Silence, the absence of noise or of any sound at all, can have a negative or at least passive connotation; indeed, the absence of speech can be associated with censorship. That said, silence is also integral to thought. In today’s noise-polluted world, silence can be a powerful tool. Through The Silence of Sovereignty, Dylan Miner proposes that we listen to the silence of certain places as a form of resistance, a quiet strength of aboriginal sovereignty on North American soil.
Given that aboriginal resistance is often depicted, particularly in the media, as noisy protest, how can we envisage a silent aboriginal sovereignty? The silence of Miner’s work is not a total absence of sound, but rather an absence of noise and speech. The artist gathers sound samples from different aboriginal territories throughout Canada and the United States. Through these soundscapes, which are accompanied by etchings of the places from which they came, the land is given a voice. The silence here is necessary; we must be quiet in order to be able, not only to hear, but also to listen to these aboriginal lands. The soundscapes bear witness to the longevity of indigenous peoples’ presence on North American soil. As well as sounds, Miner collects plants and objects; these are included in the exhibition so that it becomes a point of convergence between different geographies, sounds, objects, and places.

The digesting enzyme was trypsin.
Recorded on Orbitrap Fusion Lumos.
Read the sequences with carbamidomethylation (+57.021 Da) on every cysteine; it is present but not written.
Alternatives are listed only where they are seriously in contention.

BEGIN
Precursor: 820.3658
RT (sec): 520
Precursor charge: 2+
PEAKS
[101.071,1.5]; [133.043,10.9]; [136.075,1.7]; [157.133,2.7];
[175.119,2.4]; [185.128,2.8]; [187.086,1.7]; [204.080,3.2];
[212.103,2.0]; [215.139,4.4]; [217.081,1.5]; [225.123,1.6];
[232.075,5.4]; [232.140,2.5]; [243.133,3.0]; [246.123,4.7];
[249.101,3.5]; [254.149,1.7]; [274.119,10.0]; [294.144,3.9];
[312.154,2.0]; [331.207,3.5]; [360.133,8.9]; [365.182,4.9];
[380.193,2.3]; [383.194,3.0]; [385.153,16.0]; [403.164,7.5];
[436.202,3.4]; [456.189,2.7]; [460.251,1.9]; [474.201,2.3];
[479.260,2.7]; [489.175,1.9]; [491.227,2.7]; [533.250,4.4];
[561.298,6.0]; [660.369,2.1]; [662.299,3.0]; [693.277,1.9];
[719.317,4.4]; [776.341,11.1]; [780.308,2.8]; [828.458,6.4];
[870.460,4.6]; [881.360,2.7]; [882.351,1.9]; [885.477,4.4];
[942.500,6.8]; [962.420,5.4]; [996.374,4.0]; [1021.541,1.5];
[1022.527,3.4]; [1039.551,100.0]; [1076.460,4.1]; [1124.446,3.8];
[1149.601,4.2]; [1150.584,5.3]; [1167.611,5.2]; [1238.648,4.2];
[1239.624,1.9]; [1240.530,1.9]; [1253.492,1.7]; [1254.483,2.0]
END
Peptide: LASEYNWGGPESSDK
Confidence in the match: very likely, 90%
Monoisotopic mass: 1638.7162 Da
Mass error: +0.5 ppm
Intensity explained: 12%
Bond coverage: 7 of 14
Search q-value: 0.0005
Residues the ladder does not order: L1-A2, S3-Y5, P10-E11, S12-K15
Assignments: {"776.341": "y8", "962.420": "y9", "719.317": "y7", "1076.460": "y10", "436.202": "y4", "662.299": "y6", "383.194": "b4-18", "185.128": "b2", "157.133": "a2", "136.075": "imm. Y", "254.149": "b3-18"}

Colonialism in Canada and the US has resulted in a system of apartheid (stolen territory, discrimination, and segregation); how, then, can aboriginal places be considered outside of binary spatial constructs such as reservation/non-reservation, urban/rural, colonial/post-colonial or de-colonised space? The different places chosen offer a heterogeneous panorama and represent a variety of types of space and of contemporary aboriginal experience; their diversity allows us to dismantle the fixed binaries that forge our conception of space.
North American borders between provinces, territories, and states are inherited from the colonial period and do not represent aboriginal geography. As cartography is the ultimate colonial tool of territorial expansion, thinking about the American continent outside of these imposed borders represents a form of anti-colonial resistance. Through his work, Miner proposes an alternative cartography based on experience rather than ownership and expansion. It is not a question of documenting, dividing, and allocating space—it is experiential. The series presented proposes an anti-colonial geography of the Anishinaabewaki (First Nation territory, notably of the Ojibwe, Odawa, and Pottawatomi nations) based on the aboriginal experience of land rather than imposed borders. This alternative geography is laid out in articule so that the different sites allocated throughout Canada and the United States are brought together in the gallery space. articule becomes the centre of this new cartography in the heart of Montréal—an unceded Mohawk territory. The silence requisite to think3 is the first stage of reflection; the silence of the exhibition allows other perceptions and a new listening to aboriginal lands. The gallery can therefore become an autonomous site of anti-colonial resistance, of reflection, and of coming together.